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Markets edged higher today on fears of imminent Russian military action in Ukraine, plunging stocks and pushing oil to a seven-year high.
International oil benchmark Brent crude touched the $96 a barrel mark for the first time since September 2014, as geopolitical risks on Ukraine ripple through global markets.
Oil surged as traders speculated that the Russian invasion of Ukraine would disrupt energy exports. This will create disruption at a time when the market is already tight with increased demand and increased supply.
Such a supply shock would hit economies emerging from the pandemic, driving inflation even higher, while sanctions on Russia could shake the broader financial system.
as Kyle Rodda Of IG telling:
Markets are preparing for the risk of war in Europe, and this is adding to the complexity of the issues currently driving uncertainty and volatility in global markets.
US reports on Friday suggested a Russian invasion of Ukraine could come as soon as this week – earlier than expected, as the Russians are believed to be trying to placate the Chinese before the end of the Beijing Olympics. – With further reports suggesting today that Wednesday could be the planned day.
From a humanitarian point of view, international relations pundits suggest it could be disastrous. For markets, there are concerns about the impact such a conflict would have on fragile energy markets, European economic growth and the broader financial system if sanctions are imposed on Russia.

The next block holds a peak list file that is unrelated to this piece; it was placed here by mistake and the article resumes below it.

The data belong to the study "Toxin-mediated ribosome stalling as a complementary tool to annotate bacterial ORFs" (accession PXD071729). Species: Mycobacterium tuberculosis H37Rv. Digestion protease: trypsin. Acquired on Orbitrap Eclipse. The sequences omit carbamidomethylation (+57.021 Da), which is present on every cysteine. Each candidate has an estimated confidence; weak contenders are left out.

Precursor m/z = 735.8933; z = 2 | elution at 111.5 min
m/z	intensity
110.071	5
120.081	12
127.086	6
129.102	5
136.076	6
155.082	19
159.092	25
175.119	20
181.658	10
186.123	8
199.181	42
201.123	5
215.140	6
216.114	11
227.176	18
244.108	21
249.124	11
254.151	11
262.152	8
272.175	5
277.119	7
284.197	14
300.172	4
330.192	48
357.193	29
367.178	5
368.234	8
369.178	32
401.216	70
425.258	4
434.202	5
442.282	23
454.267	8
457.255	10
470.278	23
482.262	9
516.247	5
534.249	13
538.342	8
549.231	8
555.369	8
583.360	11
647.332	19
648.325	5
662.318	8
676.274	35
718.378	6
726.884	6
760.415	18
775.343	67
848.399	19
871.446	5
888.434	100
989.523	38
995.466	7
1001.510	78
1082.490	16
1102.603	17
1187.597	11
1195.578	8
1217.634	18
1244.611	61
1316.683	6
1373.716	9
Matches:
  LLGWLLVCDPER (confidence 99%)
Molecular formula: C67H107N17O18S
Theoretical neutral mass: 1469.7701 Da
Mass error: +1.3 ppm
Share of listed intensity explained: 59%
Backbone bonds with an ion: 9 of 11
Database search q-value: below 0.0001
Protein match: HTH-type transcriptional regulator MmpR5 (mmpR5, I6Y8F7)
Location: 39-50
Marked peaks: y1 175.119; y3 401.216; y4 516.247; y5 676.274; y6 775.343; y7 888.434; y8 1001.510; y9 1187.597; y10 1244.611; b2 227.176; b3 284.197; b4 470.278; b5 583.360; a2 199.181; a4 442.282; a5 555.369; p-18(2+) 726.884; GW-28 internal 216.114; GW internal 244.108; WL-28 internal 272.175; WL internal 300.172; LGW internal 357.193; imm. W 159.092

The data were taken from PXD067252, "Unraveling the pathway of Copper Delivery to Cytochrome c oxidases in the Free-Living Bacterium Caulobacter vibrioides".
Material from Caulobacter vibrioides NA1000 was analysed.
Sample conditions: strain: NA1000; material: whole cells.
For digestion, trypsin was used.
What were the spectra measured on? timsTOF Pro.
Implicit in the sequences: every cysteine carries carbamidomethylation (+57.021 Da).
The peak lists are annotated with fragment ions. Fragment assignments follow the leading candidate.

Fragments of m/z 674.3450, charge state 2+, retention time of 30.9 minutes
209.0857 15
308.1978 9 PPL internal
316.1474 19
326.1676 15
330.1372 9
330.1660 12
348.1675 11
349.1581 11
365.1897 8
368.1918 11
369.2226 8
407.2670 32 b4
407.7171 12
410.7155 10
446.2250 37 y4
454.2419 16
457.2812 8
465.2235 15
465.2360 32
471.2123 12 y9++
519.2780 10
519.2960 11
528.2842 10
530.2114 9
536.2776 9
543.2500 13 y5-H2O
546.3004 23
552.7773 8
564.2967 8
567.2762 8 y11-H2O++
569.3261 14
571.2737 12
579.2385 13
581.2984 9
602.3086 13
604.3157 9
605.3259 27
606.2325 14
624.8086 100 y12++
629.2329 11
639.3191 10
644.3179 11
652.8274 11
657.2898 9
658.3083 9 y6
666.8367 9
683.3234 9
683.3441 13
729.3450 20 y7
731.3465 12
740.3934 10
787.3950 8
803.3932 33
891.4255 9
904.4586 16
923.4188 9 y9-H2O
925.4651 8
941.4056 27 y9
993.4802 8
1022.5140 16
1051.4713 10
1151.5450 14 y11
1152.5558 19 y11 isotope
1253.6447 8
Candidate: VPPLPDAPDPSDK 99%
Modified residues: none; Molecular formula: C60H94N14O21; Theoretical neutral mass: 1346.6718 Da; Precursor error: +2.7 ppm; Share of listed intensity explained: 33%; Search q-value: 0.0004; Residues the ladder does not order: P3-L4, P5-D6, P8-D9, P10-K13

Friday night’s warning by the US of a “very clear possibility” of a Russian invasion of Ukraine may soon rattle investors, hitting stock markets.
Phone conversations between Joe Biden and Vladimir Putin over the weekend failed to defuse tensions, with a sense of risk souring. Asia-Pacific stock markets fell sharply with Japan Nikki 2.2% and China’s has dropped CSI 300 The index is down more than 1%.
European markets set to open lower with UK FTSE 100 The index is expected to fall around 1% when the market opens at 8 am in London.
German chancellor, Olaf Scholz, will visit Kiev today, as Western governments step up their diplomatic effort to stop the Russian invasion of Ukraine.
On the eve of his departure, Scholz said that any attack by Russia would result in “difficult sanctions that we have carefully prepared and which we can implement immediately”.
“(These are trips) about how we can find a way to ensure peace in Europe,”
Scholz will then visit Moscow on Tuesday to press home the economic cost of the Russian invasion of Ukraine.
Here’s our latest news on the Ukraine crisis:
Investors are already worried about inflation, with prices rising at the fastest rate in 40 years in the US and 30 years in the UK. Interest rates are expected to rise further this year, with the US Federal Reserve expected to raise borrowing costs up to seven times in 2021.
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- Afternoon GMT: India’s inflation rate for January
- 4.15 pm GMT: ECB President Christine Lagarde’s speech to the European Parliament on the 20th anniversary of the Euro banknotes and coins